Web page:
What can be the consequences of turning over/ starting a 912ULS engine with oil present in the compression chambers (hydraulic lock)? I have an engine that has been started in this way that now seems to be presenting intermittent power losses at rpms from around 4500rpm to max rpm. I am trying to deduce if this is due to mechanical damage sustained as a result of hydraulic lock, or coincidentally a totally different issue for example fuel starvation. All other t's and p's are normal and the engine runs smooth and in balance.

Just for background information the engine has a high mounted oil tank that sits above the crankcase and a non-standard oil system installation that is prone to allowing oil to siphon into the crankcase and past the pistons. The owner wasn't aware of this characteristic. He had gurgled the tank pre-start but was not aware of the need to remove the lower plugs to allow pooled oil to drain from the chambers if the engine had been standing for a long enough period.


  • Re: 912ULS hydraulic lock

    by » 11 months ago

    I would think the crankshaft distortion inspection needs to be done if the engine experienced a hydraulic lock. It is made up of multiple pieces press fit together and will twist if the maximum torque is exceeded. See this video.


  • Re: 912ULS hydraulic lock

    by » 11 months ago

    If he was able to pull the cylinders through by hand to "Burp" The Oil Tank, and then subsequently start the engine with the starter, then this is not a Hydraulic lock condition.

    The Rotax starter is not known for being over-spec'd.  It gets the job done, but just barely.  It is unlikely it has the power to even come close to bending a connecting rod.

    If he engaged the starter and was not able to get the engine to turn without removing plugs to drain Oil; that would have been a Hydraulic Lock condition.

    Pulling the prop through for at least one full turn before starting verifies that it is not locked up.

    A small cloud of oil smoke due to your nonstandard installation is mostly harmless and impresses the little folks on the other side of the fence.

    Any damage done would have been noticed immediately and would be persistent.

    Intermittent power loss at high RPMs is a different issue.

    The Fuel starvation theory is worth pursuing.


    Bill Hertzel
    Rotax 912is
    North Ridgeville, OH, USA
    Clicking the "Thank You" is Always Appreciated.

  • Re: 912ULS hydraulic lock

    by » 11 months ago

    Hi there

    Prior to engine start the owner said that he pulled the prop through and gurgled the tank. He is a student but he is used to doing this task so I believe the tank was indeed burped. The engine was then turned over on the starter motor alone (with ignitions off) but would not turn over normally. It would attempt to turn for maybe a few blades but would then stop. The assumption in the heat of the moment was that the battery was weak so start up was attempted with the ignitions. The engine fired first time but a significant amount of oil was seen to fly out of the exhaust so the engine was shut down again. On inspection a lot of oil had pooled in the exhaust and also in the exhaust chamber (after the valve) of at least one of the cylinder heads.

    Subsequent runs have been carried out and, provided the lower plugs have been removed to drain any pooled oil and the oil tank burped all operations have functioned normally save for this high rpm power loss.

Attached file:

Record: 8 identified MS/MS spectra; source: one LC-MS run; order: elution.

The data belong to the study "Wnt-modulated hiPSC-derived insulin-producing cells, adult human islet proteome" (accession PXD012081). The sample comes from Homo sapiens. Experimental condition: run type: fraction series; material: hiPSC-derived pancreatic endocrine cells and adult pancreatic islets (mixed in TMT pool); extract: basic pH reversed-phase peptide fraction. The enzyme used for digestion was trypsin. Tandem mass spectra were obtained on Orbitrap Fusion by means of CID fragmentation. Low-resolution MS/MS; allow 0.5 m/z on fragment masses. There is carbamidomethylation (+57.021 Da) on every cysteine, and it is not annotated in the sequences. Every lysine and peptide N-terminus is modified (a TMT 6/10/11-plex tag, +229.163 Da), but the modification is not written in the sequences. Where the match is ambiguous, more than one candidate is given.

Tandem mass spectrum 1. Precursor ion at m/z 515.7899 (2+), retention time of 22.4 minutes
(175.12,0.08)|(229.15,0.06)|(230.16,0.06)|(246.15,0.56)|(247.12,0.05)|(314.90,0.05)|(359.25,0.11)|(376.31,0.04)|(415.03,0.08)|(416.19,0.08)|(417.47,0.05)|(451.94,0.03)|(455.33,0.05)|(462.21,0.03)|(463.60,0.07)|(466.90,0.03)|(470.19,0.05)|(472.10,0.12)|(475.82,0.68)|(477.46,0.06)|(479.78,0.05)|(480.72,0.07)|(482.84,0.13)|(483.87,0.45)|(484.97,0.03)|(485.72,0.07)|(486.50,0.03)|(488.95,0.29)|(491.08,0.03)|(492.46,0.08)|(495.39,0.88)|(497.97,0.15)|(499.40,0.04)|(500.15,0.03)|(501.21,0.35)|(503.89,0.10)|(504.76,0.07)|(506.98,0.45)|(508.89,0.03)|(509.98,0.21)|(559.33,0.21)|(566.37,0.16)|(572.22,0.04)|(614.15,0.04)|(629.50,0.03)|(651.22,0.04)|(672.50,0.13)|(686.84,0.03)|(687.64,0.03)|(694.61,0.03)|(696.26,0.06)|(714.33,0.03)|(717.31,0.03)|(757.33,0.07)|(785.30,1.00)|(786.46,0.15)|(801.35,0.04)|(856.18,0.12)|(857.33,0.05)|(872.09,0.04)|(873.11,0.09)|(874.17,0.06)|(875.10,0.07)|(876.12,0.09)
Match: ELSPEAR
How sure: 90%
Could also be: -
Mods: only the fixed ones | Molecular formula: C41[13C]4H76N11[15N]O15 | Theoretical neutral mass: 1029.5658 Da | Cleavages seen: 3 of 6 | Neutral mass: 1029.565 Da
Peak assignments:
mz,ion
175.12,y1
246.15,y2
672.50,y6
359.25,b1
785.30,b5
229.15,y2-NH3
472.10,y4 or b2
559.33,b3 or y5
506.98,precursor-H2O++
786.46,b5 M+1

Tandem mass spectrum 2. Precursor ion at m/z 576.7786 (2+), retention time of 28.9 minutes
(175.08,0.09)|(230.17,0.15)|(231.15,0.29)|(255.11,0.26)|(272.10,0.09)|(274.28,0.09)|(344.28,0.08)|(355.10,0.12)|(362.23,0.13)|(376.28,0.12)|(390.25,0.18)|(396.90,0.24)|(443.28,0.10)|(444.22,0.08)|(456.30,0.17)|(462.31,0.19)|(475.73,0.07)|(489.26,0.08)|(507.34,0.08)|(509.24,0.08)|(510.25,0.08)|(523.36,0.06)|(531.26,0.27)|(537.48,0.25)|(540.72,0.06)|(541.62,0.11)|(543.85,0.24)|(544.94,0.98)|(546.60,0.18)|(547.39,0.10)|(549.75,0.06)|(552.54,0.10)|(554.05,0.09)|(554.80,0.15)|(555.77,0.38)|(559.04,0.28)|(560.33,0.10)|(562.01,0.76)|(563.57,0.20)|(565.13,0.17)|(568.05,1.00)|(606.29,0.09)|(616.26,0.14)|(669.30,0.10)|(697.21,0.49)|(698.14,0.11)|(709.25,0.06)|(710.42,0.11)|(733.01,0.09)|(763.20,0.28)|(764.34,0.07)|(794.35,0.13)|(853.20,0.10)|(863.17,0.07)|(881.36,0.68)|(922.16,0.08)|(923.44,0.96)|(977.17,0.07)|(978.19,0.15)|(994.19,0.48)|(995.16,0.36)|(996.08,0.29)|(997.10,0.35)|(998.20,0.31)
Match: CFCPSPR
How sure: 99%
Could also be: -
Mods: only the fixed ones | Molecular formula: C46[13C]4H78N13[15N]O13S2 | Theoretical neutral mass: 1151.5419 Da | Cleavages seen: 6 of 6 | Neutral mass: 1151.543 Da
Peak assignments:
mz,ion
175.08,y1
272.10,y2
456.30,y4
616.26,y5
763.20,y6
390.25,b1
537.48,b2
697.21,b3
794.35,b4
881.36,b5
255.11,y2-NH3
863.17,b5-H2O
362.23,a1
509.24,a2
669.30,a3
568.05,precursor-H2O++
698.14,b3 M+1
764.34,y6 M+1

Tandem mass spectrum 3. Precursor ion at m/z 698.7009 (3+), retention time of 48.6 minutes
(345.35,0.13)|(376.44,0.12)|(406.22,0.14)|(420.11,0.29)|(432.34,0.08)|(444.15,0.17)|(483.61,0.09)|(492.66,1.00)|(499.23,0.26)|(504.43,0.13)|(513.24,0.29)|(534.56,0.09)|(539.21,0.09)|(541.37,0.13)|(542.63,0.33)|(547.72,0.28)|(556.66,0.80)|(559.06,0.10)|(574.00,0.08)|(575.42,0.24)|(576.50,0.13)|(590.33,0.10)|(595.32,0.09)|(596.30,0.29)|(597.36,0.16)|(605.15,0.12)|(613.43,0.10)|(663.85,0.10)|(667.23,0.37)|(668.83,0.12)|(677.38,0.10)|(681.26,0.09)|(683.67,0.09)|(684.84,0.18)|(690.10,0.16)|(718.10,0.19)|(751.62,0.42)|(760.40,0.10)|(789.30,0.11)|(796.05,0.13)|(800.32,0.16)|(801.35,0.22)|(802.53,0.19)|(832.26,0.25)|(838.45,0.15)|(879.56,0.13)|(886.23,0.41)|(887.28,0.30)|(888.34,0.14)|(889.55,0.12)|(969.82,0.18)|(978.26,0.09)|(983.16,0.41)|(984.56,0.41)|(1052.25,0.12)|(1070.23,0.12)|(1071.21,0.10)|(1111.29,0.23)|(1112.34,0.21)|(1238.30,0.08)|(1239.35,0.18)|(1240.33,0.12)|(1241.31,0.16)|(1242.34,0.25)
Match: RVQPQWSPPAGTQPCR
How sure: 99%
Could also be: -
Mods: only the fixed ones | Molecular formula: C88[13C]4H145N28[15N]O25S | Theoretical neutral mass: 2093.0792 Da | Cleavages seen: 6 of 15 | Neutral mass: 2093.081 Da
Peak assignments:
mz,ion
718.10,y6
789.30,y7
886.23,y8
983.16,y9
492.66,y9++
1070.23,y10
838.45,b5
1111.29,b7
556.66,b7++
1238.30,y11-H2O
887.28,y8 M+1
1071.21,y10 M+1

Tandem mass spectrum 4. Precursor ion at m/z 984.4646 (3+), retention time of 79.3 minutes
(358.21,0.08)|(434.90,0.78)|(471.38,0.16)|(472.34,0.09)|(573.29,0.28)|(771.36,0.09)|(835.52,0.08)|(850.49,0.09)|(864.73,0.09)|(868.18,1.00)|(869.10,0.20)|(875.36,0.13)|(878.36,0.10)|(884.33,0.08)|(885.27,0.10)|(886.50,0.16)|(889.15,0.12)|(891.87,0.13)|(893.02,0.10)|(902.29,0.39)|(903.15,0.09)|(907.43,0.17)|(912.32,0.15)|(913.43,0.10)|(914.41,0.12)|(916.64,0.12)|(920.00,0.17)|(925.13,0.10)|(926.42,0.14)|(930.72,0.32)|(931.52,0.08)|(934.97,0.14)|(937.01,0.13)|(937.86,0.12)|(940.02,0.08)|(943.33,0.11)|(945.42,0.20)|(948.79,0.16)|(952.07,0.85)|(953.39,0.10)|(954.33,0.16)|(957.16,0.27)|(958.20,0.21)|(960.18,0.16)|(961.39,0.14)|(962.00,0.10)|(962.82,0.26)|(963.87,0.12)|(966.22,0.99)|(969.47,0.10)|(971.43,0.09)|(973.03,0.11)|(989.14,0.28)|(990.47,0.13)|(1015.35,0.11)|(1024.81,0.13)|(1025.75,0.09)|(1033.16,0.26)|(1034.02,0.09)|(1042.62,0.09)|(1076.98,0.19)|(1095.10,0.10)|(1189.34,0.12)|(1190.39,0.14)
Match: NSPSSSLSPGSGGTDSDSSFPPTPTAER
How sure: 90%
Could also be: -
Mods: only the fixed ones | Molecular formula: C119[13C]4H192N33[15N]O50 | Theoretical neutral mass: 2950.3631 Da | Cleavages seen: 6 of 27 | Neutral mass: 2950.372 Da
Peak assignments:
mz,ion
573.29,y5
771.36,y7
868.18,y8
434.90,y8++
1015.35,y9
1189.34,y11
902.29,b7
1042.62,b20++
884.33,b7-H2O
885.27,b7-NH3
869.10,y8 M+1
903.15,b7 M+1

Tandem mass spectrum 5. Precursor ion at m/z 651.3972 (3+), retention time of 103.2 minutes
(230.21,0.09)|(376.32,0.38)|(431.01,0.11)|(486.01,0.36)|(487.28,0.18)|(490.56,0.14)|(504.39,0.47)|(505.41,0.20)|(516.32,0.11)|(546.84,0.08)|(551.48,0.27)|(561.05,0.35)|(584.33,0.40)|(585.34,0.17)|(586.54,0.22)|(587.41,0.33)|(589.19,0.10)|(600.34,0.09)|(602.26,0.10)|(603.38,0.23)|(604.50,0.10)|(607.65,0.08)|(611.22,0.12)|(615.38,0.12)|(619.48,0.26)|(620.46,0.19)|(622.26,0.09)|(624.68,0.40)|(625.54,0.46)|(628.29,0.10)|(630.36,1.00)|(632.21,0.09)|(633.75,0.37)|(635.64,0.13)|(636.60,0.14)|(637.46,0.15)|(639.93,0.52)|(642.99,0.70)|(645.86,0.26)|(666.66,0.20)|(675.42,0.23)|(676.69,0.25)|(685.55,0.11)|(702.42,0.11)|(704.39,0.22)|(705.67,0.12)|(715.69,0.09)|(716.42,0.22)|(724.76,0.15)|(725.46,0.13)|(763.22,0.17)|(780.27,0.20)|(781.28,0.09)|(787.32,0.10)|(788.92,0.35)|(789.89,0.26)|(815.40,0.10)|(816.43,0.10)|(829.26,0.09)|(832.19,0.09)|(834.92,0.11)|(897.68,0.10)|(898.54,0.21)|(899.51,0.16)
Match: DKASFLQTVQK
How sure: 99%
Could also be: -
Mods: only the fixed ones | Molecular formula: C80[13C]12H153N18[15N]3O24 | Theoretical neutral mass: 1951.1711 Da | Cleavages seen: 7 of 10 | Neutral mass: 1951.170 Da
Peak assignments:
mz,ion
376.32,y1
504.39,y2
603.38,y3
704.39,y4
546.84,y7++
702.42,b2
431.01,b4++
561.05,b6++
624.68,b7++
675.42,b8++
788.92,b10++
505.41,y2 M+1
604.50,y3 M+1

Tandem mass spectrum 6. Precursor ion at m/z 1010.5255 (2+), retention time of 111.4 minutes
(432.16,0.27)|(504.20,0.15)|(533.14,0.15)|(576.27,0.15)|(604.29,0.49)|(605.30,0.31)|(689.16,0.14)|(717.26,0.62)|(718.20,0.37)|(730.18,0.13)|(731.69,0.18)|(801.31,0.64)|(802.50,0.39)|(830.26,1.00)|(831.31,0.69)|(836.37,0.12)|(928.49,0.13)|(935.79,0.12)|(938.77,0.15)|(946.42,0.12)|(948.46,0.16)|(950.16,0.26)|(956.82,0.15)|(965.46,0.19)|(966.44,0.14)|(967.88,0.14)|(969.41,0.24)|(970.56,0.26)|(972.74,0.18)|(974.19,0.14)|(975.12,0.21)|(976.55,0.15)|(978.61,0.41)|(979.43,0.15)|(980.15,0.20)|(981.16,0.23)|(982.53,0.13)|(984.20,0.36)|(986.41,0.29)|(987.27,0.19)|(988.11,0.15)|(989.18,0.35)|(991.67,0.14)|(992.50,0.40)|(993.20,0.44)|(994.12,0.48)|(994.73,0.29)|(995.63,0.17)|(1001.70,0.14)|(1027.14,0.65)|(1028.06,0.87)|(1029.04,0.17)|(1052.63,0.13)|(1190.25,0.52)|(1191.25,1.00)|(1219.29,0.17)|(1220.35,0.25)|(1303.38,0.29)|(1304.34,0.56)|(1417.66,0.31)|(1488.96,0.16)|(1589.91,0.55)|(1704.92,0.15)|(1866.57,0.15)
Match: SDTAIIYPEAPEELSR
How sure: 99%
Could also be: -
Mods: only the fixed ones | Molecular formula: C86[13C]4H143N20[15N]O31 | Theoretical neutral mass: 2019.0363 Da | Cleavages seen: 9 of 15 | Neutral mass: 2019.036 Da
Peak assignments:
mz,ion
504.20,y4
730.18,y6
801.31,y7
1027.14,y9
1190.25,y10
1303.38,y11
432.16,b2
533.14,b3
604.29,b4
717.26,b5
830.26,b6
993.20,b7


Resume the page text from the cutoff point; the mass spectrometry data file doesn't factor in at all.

I am thinking that there was indeed some oil pooled in the compression chambers before that first start up that hadn't been cleared by burping the oil tank. This made it harder for the engine to turn over on the starter alone but when it was fired up this residual oil was instantly flushed out through the exhaust. 

    The student would not then have been sensitive to any higher resistance felt whilst turning the prop through to burp the tank because he had never experienced any issues before this event.

    When people talk of hydraulic lock is this the engine going 'solid' and not being able to be turned through at all? Perhaps this engine was close to being locked up but got away with it? 

    Thanks for your thoughts

  • Re: 912ULS hydraulic lock

    by » 11 months ago

    On a related note is it possible to achieve an oil tank 'burp' before all the oil has been pumped from the crankcase to the tank if air is trapped in the oil circuit on the positive pressure side after the oil pump? In this situation an unsuspecting operator would be led to believe that all oil has been pumped through to the tank but in actual fact a residual amount is still 'hiding' in the crankcase (Ie, an incomplete 'burp').


    This installation is as follows; 

    Oil is fed from a high mounted oil tank direct to the pump. Oil then passes direct from the pump to the filter via a Mocal oil sandwich plate fitted with a thermostat. When the oil temp rises above 80 degrees C the thermostat opens on the sandwich plate preventing flow direct across the plate to filter and instead forces oil up into a high mounted and upside down oil cooler. The oil cooler is effectively installed in a parallel circuit.  It is possible for air to be trapped in the high mounted upside down cooler if air is not fully purged from the system following an oil change. Not until the engine is run at temps above 80 deg C will the full oil flow pass through the cooler and fully purge the system. 

  • Re: 912ULS hydraulic lock

    by » 11 months ago

     Check out the Rotax 912 install manual. Bringing the installation within the Rotax installation guidelines may help resolve the issues you described.


    Or download the latest installation manual from Rotax.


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